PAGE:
Lennox Lewis. Source: Twitter

Lennox Lewis was a professional boxer who competed between 1989 and 2003. He is a three-time world heavyweight champion and a two-time lineal champion.

Photo by Geoff Pugh

Early life

Lennox Claudius Lewis was born on September 2, 1965, in West Ham, London, England, to Jamaican parents. As a child, he would frequently fight with other children. Lewis moved to Kitchener, Ontario, Canada with his mother when he was 12 years old.

He went to Cameron Heights Collegiate Institute. He was quite active in athletics at school participating in Canadian football, soccer, and basketball.

Career overview


Lewis competed in the 1988 Summer Olympics as an amateur for Canada, winning a gold medal in the super-heavyweight division after defeating Riddick Bowe in the final.

Lewis won several regional heavyweight championships in his first three years as a professional, including the European, British, and Commonwealth titles. He defeated Donovan Ruddock in 1992 to take over the top spot in the WBC rankings after winning his first 21 fights.

Lewis became undisputed heavyweight champion in 1999 after unifying his WBC title with Holyfield’s WBA, IBF, and vacant IBO titles in two fights against Evander Holyfield.

Lewis defeated Hasim Rahman in 2001, but this defeat was avenged later that year. Lewis also defeated Mike Tyson in one of the most anticipated fights in boxing history in 2002.


Amateur Career

Lennox decided to pursue boxing when he was thirteen. He began training and rapidly became a successful amateur fighter. He earned a gold medal at the Junior World Championships in 1983 at the age of eighteen. He was selected to represent Canada in the Super-Heavyweight event in the 1984 Summer Olympics in Los Angeles.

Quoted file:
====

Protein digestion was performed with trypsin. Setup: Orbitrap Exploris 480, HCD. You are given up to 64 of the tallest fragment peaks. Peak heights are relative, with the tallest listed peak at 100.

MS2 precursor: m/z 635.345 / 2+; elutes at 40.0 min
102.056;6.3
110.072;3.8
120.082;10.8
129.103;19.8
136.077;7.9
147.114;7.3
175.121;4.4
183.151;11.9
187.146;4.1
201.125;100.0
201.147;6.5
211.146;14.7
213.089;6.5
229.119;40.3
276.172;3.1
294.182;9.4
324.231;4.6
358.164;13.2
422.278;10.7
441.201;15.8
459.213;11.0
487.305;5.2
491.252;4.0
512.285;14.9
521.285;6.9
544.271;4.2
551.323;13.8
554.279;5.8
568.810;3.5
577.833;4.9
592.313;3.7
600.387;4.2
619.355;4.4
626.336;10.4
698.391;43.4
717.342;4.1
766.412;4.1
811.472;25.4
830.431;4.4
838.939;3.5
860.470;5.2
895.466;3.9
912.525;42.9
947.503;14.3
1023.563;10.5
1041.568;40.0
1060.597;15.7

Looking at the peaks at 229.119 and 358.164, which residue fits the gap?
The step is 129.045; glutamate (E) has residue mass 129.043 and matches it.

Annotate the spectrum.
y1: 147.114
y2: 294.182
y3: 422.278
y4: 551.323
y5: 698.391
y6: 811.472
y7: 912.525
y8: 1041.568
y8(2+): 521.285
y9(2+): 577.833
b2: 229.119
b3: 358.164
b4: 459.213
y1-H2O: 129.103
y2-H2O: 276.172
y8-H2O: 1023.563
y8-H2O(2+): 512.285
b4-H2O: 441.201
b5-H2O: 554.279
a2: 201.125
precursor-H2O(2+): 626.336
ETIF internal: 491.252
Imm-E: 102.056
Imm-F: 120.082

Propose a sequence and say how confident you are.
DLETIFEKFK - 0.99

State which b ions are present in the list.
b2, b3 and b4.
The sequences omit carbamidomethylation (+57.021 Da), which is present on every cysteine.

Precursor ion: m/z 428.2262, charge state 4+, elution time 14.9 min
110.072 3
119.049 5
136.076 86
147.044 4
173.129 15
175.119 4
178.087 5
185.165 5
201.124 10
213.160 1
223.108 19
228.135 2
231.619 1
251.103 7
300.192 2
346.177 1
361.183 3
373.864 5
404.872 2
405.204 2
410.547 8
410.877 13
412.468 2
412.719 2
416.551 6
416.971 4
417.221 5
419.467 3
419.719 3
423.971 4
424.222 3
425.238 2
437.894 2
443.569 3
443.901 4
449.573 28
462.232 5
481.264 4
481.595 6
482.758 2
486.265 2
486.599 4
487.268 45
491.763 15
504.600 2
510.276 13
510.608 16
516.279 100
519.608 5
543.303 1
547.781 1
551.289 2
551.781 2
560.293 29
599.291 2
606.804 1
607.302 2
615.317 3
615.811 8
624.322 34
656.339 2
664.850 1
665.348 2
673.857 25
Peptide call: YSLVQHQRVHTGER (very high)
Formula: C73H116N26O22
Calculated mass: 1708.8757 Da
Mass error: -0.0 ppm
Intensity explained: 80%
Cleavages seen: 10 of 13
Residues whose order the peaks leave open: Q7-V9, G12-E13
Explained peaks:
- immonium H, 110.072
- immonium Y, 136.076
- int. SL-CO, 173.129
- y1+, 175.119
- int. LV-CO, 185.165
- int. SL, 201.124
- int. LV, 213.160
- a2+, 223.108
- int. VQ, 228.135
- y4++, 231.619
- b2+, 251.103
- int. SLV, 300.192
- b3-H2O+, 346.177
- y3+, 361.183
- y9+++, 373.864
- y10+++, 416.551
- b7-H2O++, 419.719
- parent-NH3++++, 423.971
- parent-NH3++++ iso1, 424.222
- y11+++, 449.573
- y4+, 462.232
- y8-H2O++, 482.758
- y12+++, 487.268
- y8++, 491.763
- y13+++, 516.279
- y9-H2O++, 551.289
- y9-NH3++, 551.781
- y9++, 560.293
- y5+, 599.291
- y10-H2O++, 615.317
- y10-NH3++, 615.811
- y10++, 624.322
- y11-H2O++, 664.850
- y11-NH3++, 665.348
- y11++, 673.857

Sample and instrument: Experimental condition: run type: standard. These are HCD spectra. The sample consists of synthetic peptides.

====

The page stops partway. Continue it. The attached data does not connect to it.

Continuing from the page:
The International Boxing Association ranked him as the world’s sixth-best heavyweight boxer at the time. At the Olympics, he reached the quarterfinals before losing to Tyrell Biggs of the United States, who went on to win the gold medal. Following the Olympics, he opted to box as an amateur again to compete in the 1988 Summer Olympics. He was the first Canadian boxer to win gold in 56 years when he earned a gold medal for Canada in the super-heavyweight division.

Professional Career

Lewis declared himself a professional after achieving his goal and returned to his native England. Lewis declared himself a professional after achieving his goal and returned to his native England. Lewis agreed to work with boxing promoter Frank Maloney. He won the European heavyweight title in 1990 against Frenchman Jean Maurice Chanet after signing with American promoter Main Events.

Lewis was a top-five world heavyweight and defeated former WBA heavyweight champion Mike Weaver, 1984 Olympic gold medalist Tyrell Biggs, former world cruiserweight title holder Glenn McCrory during this time.

Lennox Lewis vs  Donovan Ruddock

Source: BoxRec

Lewis knocked out Canadian Donovan Ruddock in two rounds on October 31, 1992, to become the WBC’s number one contender. It was Lewis’ most impressive victory to date, and it cemented his place as one of the world’s best heavyweights.